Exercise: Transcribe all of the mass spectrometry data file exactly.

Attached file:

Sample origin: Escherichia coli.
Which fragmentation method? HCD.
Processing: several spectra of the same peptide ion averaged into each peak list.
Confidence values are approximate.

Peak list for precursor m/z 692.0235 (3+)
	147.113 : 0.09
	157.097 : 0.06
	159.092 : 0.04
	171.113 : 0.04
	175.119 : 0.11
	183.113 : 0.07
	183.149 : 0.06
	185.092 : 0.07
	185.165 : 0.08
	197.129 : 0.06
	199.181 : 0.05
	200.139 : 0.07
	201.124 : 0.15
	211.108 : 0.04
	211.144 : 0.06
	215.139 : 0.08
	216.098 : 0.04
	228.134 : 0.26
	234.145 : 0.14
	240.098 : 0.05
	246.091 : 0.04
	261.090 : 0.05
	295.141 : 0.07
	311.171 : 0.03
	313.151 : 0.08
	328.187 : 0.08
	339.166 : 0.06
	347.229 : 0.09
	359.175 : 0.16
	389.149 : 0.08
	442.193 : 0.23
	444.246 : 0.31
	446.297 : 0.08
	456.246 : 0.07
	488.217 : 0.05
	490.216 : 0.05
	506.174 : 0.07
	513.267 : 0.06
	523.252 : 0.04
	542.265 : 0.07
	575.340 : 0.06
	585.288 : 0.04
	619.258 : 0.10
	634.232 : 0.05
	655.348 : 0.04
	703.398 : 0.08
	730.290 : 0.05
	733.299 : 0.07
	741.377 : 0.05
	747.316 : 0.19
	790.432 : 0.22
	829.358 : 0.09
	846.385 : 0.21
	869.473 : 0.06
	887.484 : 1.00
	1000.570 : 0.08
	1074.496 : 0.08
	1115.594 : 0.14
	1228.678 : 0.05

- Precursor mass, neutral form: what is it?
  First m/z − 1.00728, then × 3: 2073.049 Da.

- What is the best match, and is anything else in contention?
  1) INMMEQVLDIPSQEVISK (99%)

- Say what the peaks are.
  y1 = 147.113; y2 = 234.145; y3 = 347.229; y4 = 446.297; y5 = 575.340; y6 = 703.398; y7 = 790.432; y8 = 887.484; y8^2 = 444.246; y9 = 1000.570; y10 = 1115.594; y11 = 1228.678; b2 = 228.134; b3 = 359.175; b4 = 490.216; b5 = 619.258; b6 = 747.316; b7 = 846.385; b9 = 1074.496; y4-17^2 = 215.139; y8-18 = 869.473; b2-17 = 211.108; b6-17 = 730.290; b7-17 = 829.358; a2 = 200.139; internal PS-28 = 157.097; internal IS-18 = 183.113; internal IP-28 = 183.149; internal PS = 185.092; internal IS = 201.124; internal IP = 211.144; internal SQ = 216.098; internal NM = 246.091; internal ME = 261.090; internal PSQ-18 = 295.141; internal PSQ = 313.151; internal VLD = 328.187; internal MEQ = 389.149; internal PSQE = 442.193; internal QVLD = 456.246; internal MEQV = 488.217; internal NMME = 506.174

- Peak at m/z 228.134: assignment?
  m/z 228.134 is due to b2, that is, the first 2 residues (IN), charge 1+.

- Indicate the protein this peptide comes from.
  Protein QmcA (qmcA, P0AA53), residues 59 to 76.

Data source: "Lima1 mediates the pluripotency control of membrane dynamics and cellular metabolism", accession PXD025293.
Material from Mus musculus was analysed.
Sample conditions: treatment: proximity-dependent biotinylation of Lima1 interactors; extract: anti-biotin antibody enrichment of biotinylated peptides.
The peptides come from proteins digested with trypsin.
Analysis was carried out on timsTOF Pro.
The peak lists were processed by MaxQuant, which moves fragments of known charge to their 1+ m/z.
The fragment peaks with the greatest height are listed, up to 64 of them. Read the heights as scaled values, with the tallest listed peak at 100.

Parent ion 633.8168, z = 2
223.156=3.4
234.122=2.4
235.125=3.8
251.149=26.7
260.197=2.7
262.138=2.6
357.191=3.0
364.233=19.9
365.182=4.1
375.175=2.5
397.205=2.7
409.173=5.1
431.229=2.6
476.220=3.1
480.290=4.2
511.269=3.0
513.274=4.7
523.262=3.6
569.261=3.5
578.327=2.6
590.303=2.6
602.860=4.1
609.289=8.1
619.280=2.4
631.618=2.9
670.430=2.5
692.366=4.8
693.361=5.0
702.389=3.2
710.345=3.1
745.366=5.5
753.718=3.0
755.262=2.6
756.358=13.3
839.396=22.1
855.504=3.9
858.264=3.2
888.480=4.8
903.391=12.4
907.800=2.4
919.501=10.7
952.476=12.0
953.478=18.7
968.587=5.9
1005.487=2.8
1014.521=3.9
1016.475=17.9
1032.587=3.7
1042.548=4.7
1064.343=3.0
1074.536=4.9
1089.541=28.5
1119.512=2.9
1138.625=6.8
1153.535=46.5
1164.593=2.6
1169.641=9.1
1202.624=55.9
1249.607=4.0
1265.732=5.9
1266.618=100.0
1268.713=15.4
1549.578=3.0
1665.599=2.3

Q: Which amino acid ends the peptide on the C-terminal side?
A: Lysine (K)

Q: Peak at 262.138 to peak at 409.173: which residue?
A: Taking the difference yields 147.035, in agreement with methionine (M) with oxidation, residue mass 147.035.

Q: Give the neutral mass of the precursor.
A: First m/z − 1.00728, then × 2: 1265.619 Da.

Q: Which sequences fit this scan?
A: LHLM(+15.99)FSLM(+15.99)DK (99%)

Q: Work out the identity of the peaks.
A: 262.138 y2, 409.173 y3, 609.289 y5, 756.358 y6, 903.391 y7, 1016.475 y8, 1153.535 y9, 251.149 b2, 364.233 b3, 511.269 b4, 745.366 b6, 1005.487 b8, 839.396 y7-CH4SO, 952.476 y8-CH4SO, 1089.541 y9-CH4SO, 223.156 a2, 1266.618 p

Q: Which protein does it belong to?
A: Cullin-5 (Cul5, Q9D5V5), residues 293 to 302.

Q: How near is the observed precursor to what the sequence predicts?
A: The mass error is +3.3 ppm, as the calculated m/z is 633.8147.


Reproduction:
Sample origin: Escherichia coli.
Which fragmentation method? HCD.
Processing: several spectra of the same peptide ion averaged into each peak list.
Confidence values are approximate.

Peak list for precursor m/z 692.0235 (3+)
	147.113 : 0.09
	157.097 : 0.06
	159.092 : 0.04
	171.113 : 0.04
	175.119 : 0.11
	183.113 : 0.07
	183.149 : 0.06
	185.092 : 0.07
	185.165 : 0.08
	197.129 : 0.06
	199.181 : 0.05
	200.139 : 0.07
	201.124 : 0.15
	211.108 : 0.04
	211.144 : 0.06
	215.139 : 0.08
	216.098 : 0.04
	228.134 : 0.26
	234.145 : 0.14
	240.098 : 0.05
	246.091 : 0.04
	261.090 : 0.05
	295.141 : 0.07
	311.171 : 0.03
	313.151 : 0.08
	328.187 : 0.08
	339.166 : 0.06
	347.229 : 0.09
	359.175 : 0.16
	389.149 : 0.08
	442.193 : 0.23
	444.246 : 0.31
	446.297 : 0.08
	456.246 : 0.07
	488.217 : 0.05
	490.216 : 0.05
	506.174 : 0.07
	513.267 : 0.06
	523.252 : 0.04
	542.265 : 0.07
	575.340 : 0.06
	585.288 : 0.04
	619.258 : 0.10
	634.232 : 0.05
	655.348 : 0.04
	703.398 : 0.08
	730.290 : 0.05
	733.299 : 0.07
	741.377 : 0.05
	747.316 : 0.19
	790.432 : 0.22
	829.358 : 0.09
	846.385 : 0.21
	869.473 : 0.06
	887.484 : 1.00
	1000.570 : 0.08
	1074.496 : 0.08
	1115.594 : 0.14
	1228.678 : 0.05

- Precursor mass, neutral form: what is it?
  First m/z − 1.00728, then × 3: 2073.049 Da.

- What is the best match, and is anything else in contention?
  1) INMMEQVLDIPSQEVISK (99%)

- Say what the peaks are.
  y1 = 147.113; y2 = 234.145; y3 = 347.229; y4 = 446.297; y5 = 575.340; y6 = 703.398; y7 = 790.432; y8 = 887.484; y8^2 = 444.246; y9 = 1000.570; y10 = 1115.594; y11 = 1228.678; b2 = 228.134; b3 = 359.175; b4 = 490.216; b5 = 619.258; b6 = 747.316; b7 = 846.385; b9 = 1074.496; y4-17^2 = 215.139; y8-18 = 869.473; b2-17 = 211.108; b6-17 = 730.290; b7-17 = 829.358; a2 = 200.139; internal PS-28 = 157.097; internal IS-18 = 183.113; internal IP-28 = 183.149; internal PS = 185.092; internal IS = 201.124; internal IP = 211.144; internal SQ = 216.098; internal NM = 246.091; internal ME = 261.090; internal PSQ-18 = 295.141; internal PSQ = 313.151; internal VLD = 328.187; internal MEQ = 389.149; internal PSQE = 442.193; internal QVLD = 456.246; internal MEQV = 488.217; internal NMME = 506.174

- Peak at m/z 228.134: assignment?
  m/z 228.134 is due to b2, that is, the first 2 residues (IN), charge 1+.

- Indicate the protein this peptide comes from.
  Protein QmcA (qmcA, P0AA53), residues 59 to 76.

Data source: "Lima1 mediates the pluripotency control of membrane dynamics and cellular metabolism", accession PXD025293.
Material from Mus musculus was analysed.
Sample conditions: treatment: proximity-dependent biotinylation of Lima1 interactors; extract: anti-biotin antibody enrichment of biotinylated peptides.
The peptides come from proteins digested with trypsin.
Analysis was carried out on timsTOF Pro.
The peak lists were processed by MaxQuant, which moves fragments of known charge to their 1+ m/z.
The fragment peaks with the greatest height are listed, up to 64 of them. Read the heights as scaled values, with the tallest listed peak at 100.

Parent ion 633.8168, z = 2
223.156=3.4
234.122=2.4
235.125=3.8
251.149=26.7
260.197=2.7
262.138=2.6
357.191=3.0
364.233=19.9
365.182=4.1
375.175=2.5
397.205=2.7
409.173=5.1
431.229=2.6
476.220=3.1
480.290=4.2
511.269=3.0
513.274=4.7
523.262=3.6
569.261=3.5
578.327=2.6
590.303=2.6
602.860=4.1
609.289=8.1
619.280=2.4
631.618=2.9
670.430=2.5
692.366=4.8
693.361=5.0
702.389=3.2
710.345=3.1
745.366=5.5
753.718=3.0
755.262=2.6
756.358=13.3
839.396=22.1
855.504=3.9
858.264=3.2
888.480=4.8
903.391=12.4
907.800=2.4
919.501=10.7
952.476=12.0
953.478=18.7
968.587=5.9
1005.487=2.8
1014.521=3.9
1016.475=17.9
1032.587=3.7
1042.548=4.7
1064.343=3.0
1074.536=4.9
1089.541=28.5
1119.512=2.9
1138.625=6.8
1153.535=46.5
1164.593=2.6
1169.641=9.1
1202.624=55.9
1249.607=4.0
1265.732=5.9
1266.618=100.0
1268.713=15.4
1549.578=3.0
1665.599=2.3

Q: Which amino acid ends the peptide on the C-terminal side?
A: Lysine (K)

Q: Peak at 262.138 to peak at 409.173: which residue?
A: Taking the difference yields 147.035, in agreement with methionine (M) with oxidation, residue mass 147.035.

Q: Give the neutral mass of the precursor.
A: First m/z − 1.00728, then × 2: 1265.619 Da.

Q: Which sequences fit this scan?
A: LHLM(+15.99)FSLM(+15.99)DK (99%)

Q: Work out the identity of the peaks.
A: 262.138 y2, 409.173 y3, 609.289 y5, 756.358 y6, 903.391 y7, 1016.475 y8, 1153.535 y9, 251.149 b2, 364.233 b3, 511.269 b4, 745.366 b6, 1005.487 b8, 839.396 y7-CH4SO, 952.476 y8-CH4SO, 1089.541 y9-CH4SO, 223.156 a2, 1266.618 p

Q: Which protein does it belong to?
A: Cullin-5 (Cul5, Q9D5V5), residues 293 to 302.

Q: How near is the observed precursor to what the sequence predicts?
A: The mass error is +3.3 ppm, as the calculated m/z is 633.8147.